Rolling Russian bird cages

Russian Slat Armor

Strategy Page notes that the Rooskies are now marketing slat armor for their BTR-80 armored personnel carriers:

While the United States abandoned wheeled armored vehicles after World War II, Russia kept theirs, and constantly improved their BTR series. While not as heavy, or as high tech, as the American Stryker, the BTR vehicles are popular with many nations, especially for use by police and paramilitary forces.

Here’s a pic I found online:

In July MO noted that the Rooskies were watching the Stryker with interest and working to incorporate US lessons learned into their own designs.

The page I found the photo of the slatted BTR-80 on also has a couple pics of an “urbanized” BMP-3. The new Iraqi army has a number of BMPs, and it would probably make sense to incorporate some of these close combat modifications (especially the slat armor for particularly vulnerable areas similar to the US’s M1 TUSK program).

UPDATE: Iraq has ordered 115 BTR-80s from Poland. Murdoc suggests at least a few sets of slat armor for units in the toughest neighborhoods.

UPDATE 2: And is it me, or does it appear that the BTR’s slat armor is closer to the hull than the Stryker’s? If so, this probably makes the transition to driving slat-equipped vehicles easier. And improves mobility, especially in cities and villages. But does it downgrade the protection?

Comments

  1. skrip00, that’s not the only problem with the slat armour. In fact, I was under the impression the Stryker was too heavy to fly in a regular C-130 even without the slat armour. It causes other problems, such as trouble keeping the tyres inflated (since they have to be at a higher PSI than designed to support the weight of the extra armour), maneuverability problems related to the bigger dimensions of the vehicle, problems opening some hatches (which may have been fixed by now), etc. I guess that’s part of the decision to make the BTR’s armour closer to the hull. At the front, the BTR seems to have more steeply sloped armour than the Stryker does (from memory), harder for a disruped jet to penetrate, so probably no less effective. The side armour is pretty much vertical, I think on the side the BTR’s slat armour would be less effective than the Stryker’s if it is indeed closer to the hull. How much less effective is hard to say.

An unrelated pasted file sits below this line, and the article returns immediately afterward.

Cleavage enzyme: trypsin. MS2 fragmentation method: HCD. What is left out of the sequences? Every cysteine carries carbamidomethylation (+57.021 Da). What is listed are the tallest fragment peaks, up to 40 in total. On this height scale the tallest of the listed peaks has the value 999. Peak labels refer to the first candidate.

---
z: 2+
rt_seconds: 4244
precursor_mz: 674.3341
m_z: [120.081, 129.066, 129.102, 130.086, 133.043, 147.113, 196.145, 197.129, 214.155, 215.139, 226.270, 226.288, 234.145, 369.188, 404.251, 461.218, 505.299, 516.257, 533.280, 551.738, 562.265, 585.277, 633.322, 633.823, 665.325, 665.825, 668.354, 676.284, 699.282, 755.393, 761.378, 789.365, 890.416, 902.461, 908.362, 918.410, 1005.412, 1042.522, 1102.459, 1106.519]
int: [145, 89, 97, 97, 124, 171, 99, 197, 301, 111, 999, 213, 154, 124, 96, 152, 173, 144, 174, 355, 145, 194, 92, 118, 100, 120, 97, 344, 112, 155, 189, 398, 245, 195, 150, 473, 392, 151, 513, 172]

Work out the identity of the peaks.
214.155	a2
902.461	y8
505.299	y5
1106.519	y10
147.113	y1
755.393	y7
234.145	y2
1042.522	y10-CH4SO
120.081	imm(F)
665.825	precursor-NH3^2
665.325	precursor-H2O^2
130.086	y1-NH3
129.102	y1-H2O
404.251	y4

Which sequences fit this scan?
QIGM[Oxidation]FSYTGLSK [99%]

2. Slat armor is a decent stop gap measure. The Vietnam use of cyclone fence as slat armor, shows that the concept is not new. That said, slat armor is not the end all be all. Modern anti-tank missiles bypass slat armor. An interesting concept is using carbon composit shell over an energy absorbing foam.

  3. Comrades, Actually, the Germans also used a variant of slat armour on their tanks in WWII. Looked a LOT like expanded metal grate hung from stell shelf brackets, but helped much against shaped charges. They also used solid metal side skirts, and I suspect the slat-variant might have been a field expediant kind of thing. respects, Tim